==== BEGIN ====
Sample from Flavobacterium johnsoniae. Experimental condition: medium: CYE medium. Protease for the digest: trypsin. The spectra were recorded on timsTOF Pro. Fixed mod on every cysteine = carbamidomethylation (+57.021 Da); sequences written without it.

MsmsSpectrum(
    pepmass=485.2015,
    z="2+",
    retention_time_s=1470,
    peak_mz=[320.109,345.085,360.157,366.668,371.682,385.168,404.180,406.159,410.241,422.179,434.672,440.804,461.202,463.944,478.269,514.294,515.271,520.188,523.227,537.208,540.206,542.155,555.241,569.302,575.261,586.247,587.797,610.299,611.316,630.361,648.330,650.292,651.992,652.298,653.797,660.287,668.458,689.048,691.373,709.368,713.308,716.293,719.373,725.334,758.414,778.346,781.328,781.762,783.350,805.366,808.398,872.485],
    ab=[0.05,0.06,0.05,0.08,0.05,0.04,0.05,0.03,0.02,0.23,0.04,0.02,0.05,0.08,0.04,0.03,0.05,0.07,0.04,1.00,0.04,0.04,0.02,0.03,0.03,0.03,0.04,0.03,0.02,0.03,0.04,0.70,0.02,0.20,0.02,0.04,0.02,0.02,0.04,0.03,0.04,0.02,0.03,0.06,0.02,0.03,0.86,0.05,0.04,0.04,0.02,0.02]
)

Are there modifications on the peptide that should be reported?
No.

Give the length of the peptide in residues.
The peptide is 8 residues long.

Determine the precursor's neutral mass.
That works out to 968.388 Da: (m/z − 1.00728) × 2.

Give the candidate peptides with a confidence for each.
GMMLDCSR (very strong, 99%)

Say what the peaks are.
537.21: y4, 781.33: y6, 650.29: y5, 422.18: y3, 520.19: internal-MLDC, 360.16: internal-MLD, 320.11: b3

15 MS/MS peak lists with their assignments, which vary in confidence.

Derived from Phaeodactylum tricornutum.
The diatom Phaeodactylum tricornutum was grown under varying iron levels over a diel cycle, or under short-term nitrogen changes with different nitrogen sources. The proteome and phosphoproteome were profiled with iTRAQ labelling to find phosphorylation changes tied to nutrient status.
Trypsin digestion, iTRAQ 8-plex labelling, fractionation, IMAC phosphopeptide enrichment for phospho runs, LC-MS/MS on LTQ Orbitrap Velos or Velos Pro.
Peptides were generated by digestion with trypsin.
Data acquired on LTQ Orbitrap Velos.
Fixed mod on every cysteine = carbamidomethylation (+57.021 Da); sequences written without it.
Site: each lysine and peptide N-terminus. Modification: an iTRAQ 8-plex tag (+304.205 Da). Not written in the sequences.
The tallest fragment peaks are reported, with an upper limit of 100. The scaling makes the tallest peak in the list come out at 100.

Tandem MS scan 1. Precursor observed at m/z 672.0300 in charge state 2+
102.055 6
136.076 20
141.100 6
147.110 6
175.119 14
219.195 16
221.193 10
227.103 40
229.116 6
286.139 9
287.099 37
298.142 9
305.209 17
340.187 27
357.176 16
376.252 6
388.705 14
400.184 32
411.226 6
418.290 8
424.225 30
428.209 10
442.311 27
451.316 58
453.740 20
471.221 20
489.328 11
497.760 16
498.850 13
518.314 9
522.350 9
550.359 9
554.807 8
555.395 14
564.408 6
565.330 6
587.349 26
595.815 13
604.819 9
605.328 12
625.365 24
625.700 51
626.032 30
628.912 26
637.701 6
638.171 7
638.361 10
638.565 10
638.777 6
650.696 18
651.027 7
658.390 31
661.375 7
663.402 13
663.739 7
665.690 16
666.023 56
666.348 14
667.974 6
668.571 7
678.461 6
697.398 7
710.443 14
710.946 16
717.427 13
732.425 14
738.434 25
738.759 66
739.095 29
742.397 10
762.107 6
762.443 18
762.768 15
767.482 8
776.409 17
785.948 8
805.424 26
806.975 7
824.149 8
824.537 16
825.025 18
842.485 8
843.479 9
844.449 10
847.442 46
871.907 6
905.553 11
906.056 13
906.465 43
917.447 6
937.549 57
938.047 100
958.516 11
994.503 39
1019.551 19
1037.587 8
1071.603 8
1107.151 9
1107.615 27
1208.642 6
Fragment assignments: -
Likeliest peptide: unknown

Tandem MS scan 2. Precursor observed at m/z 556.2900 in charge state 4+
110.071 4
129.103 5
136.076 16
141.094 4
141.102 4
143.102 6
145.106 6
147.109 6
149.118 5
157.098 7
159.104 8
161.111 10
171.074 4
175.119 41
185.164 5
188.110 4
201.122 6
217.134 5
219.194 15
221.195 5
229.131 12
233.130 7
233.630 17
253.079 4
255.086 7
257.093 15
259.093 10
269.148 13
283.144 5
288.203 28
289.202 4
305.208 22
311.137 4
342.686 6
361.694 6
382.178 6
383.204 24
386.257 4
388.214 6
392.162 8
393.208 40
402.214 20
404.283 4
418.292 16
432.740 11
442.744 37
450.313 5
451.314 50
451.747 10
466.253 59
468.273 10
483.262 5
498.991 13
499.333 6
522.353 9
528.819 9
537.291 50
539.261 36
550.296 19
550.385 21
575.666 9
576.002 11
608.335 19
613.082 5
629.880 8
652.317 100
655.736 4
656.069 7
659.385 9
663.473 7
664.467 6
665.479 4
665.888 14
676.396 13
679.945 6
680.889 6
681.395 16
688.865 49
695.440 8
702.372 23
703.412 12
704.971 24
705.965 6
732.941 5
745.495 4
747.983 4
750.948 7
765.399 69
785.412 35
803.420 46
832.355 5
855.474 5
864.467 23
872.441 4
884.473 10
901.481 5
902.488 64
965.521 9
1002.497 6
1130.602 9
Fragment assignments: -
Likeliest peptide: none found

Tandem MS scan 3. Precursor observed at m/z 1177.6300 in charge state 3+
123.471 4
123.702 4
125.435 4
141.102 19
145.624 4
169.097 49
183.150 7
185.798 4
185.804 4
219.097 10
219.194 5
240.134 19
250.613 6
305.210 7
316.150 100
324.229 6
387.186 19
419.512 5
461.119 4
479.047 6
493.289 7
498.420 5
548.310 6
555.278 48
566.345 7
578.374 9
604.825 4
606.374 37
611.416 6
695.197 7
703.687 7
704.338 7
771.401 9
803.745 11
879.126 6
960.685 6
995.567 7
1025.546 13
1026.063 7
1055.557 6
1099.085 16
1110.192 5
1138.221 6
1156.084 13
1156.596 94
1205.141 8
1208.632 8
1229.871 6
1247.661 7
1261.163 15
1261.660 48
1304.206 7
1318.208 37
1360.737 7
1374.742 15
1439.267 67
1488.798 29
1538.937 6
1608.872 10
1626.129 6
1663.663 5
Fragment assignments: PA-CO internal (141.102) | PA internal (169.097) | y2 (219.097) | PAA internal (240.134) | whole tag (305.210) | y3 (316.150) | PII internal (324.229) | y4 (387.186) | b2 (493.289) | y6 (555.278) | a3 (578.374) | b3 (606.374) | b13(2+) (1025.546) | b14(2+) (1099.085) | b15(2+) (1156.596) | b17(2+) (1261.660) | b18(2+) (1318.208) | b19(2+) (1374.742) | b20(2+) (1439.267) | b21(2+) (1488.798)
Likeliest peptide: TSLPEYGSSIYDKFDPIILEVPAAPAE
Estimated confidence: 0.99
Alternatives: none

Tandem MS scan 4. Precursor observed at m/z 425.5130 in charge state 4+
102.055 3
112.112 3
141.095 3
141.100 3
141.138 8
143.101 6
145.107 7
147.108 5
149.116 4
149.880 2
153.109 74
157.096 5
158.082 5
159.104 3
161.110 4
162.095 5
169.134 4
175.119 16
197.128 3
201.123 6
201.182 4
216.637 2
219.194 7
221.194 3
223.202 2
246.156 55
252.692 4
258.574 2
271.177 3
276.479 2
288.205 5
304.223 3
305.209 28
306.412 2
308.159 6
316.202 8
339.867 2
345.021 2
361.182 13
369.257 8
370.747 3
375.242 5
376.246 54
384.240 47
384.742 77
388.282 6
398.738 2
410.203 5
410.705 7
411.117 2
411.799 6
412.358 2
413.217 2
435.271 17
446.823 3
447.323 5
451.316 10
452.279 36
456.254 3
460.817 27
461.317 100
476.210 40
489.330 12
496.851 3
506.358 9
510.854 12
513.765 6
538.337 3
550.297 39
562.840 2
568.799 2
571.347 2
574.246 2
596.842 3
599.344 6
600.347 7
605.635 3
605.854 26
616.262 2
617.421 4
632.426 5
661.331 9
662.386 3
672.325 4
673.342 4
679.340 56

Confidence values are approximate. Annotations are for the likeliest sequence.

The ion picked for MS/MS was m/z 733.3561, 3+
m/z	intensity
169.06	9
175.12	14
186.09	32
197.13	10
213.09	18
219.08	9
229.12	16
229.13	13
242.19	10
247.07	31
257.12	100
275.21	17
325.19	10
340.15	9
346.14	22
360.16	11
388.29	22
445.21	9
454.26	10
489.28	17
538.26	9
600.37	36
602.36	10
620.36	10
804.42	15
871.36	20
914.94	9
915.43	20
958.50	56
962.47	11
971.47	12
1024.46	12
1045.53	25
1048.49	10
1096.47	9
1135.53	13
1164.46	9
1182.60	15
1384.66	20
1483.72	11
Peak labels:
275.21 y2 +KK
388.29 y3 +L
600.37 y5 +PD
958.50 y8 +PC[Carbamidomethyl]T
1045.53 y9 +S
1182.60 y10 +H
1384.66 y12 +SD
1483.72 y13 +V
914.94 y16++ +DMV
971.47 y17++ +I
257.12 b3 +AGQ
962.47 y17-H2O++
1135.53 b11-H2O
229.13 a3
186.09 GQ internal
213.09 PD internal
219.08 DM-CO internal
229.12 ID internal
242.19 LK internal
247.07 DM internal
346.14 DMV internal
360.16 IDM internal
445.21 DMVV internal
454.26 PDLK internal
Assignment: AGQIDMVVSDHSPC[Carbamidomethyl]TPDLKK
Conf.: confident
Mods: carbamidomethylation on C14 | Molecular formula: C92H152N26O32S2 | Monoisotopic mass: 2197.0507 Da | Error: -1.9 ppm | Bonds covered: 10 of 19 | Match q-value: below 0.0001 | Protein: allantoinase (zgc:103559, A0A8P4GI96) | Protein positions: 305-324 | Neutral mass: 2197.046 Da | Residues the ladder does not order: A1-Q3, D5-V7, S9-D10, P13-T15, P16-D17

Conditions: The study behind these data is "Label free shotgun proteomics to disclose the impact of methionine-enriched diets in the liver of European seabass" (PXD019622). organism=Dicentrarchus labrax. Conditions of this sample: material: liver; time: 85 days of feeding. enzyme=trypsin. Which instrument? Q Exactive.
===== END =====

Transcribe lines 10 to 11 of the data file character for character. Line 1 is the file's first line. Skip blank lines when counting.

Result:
No.

Give the length of the peptide in residues.